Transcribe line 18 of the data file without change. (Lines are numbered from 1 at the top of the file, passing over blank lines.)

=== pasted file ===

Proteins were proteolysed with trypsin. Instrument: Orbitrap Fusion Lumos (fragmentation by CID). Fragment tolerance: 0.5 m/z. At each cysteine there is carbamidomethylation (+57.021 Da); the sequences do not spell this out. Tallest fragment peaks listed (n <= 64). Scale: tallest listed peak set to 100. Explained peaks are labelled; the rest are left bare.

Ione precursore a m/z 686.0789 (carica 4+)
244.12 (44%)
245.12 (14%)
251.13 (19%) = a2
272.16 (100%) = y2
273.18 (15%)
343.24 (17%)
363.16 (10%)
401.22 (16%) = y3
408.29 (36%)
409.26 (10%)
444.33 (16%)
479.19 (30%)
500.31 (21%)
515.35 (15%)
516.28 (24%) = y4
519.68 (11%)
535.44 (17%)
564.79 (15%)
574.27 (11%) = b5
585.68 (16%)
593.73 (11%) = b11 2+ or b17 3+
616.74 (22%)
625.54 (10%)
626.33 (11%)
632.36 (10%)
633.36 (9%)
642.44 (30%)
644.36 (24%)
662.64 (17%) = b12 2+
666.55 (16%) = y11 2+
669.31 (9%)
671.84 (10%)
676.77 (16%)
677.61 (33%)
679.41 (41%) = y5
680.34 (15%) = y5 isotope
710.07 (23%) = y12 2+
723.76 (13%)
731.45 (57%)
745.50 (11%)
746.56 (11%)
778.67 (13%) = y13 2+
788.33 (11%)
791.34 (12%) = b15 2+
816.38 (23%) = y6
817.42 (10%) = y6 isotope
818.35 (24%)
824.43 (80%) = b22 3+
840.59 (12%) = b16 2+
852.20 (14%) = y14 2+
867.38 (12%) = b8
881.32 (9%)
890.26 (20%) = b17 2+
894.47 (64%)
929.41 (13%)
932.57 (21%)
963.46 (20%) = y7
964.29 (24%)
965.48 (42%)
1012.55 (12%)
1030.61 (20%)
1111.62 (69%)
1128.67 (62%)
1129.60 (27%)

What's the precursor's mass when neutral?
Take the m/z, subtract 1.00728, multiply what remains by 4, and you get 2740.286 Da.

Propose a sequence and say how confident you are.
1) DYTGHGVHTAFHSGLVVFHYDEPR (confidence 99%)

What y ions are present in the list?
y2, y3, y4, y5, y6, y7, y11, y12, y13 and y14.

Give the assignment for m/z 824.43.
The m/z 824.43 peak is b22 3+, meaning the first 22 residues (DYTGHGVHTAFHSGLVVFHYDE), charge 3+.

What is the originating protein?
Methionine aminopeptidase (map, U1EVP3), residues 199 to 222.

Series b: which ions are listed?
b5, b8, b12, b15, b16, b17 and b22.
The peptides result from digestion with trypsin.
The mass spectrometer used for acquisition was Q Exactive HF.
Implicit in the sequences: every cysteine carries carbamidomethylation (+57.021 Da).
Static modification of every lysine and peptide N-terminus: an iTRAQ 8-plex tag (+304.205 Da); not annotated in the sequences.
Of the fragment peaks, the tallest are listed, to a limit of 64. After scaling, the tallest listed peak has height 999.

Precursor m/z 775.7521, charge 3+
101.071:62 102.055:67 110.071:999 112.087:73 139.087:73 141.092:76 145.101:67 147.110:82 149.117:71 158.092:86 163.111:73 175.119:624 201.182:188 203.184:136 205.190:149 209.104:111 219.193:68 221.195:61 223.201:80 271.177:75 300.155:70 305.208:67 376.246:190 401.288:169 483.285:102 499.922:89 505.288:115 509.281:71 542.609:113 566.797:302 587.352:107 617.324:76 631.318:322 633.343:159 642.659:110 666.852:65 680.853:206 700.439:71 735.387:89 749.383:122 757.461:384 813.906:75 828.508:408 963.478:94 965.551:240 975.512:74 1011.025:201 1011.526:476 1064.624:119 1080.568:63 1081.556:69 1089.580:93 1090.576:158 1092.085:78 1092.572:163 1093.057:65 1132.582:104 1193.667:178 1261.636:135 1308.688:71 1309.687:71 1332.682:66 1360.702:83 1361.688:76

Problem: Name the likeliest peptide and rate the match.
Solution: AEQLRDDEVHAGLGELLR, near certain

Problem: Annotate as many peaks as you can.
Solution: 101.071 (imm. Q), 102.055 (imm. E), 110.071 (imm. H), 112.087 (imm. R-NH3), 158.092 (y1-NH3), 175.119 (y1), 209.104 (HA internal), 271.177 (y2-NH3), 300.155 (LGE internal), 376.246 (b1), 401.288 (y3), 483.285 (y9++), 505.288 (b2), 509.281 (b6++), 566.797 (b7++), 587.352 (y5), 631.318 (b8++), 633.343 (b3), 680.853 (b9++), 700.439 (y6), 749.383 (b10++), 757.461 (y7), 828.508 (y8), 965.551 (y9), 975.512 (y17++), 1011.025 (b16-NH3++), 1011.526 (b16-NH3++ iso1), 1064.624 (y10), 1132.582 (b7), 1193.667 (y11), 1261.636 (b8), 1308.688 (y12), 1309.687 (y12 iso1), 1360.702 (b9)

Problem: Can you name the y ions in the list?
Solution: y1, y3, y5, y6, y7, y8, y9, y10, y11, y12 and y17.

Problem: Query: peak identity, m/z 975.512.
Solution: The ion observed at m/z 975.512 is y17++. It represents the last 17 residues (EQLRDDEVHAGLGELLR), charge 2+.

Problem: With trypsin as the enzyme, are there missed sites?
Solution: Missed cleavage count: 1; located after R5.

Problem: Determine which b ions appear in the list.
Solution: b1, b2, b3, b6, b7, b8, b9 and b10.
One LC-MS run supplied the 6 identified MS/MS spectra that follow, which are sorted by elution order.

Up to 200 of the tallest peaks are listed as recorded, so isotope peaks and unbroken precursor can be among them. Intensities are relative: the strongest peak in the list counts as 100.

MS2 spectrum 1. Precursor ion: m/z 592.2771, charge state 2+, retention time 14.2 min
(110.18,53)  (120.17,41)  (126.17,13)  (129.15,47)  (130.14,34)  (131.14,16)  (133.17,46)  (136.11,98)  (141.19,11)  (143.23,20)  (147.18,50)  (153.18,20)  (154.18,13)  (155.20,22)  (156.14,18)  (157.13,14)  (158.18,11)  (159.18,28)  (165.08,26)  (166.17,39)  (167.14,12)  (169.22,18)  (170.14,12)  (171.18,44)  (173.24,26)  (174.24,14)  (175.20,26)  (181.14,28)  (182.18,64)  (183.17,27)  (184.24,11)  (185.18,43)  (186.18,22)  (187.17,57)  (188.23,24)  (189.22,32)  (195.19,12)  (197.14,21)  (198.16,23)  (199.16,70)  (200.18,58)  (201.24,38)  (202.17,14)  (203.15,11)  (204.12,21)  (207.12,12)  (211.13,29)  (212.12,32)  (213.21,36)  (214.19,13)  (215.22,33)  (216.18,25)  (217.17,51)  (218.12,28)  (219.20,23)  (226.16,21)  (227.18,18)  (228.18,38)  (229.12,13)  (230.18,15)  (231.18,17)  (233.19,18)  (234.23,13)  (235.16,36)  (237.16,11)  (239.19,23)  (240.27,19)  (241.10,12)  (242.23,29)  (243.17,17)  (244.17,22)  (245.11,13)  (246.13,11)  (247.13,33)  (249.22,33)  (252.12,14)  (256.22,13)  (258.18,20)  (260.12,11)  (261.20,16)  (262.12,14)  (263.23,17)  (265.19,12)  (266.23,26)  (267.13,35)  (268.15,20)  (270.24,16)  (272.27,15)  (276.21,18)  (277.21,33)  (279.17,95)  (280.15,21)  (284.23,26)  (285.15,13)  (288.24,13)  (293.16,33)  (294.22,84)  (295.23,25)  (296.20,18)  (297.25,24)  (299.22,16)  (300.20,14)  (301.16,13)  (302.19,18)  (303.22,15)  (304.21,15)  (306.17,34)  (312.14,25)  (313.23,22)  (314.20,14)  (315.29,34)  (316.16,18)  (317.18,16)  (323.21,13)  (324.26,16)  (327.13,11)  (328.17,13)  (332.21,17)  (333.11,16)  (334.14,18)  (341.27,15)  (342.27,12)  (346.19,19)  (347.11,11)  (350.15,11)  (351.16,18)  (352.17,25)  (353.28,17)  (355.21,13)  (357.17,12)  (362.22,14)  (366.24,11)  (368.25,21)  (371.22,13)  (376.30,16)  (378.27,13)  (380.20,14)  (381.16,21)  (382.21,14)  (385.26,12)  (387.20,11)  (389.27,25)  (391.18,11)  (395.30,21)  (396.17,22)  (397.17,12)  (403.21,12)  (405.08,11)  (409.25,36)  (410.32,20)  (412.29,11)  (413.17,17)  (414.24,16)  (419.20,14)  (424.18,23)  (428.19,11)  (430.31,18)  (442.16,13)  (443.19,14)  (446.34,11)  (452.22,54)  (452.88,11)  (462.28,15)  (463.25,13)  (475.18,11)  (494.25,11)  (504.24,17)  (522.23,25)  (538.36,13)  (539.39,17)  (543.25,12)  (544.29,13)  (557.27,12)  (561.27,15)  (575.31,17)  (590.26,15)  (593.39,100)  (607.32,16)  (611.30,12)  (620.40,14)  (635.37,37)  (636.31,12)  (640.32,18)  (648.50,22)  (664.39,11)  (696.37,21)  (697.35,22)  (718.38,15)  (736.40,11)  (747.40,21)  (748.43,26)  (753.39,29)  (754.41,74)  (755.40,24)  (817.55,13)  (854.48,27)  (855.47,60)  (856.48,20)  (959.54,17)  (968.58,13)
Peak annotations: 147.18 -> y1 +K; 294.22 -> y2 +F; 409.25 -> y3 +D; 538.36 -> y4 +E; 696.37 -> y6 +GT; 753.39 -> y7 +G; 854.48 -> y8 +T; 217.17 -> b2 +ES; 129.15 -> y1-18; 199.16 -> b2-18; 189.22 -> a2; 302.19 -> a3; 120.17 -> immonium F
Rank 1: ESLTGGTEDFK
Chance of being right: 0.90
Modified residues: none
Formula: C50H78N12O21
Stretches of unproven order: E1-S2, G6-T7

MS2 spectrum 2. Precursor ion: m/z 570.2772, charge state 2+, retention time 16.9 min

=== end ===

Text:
519.68 (11%)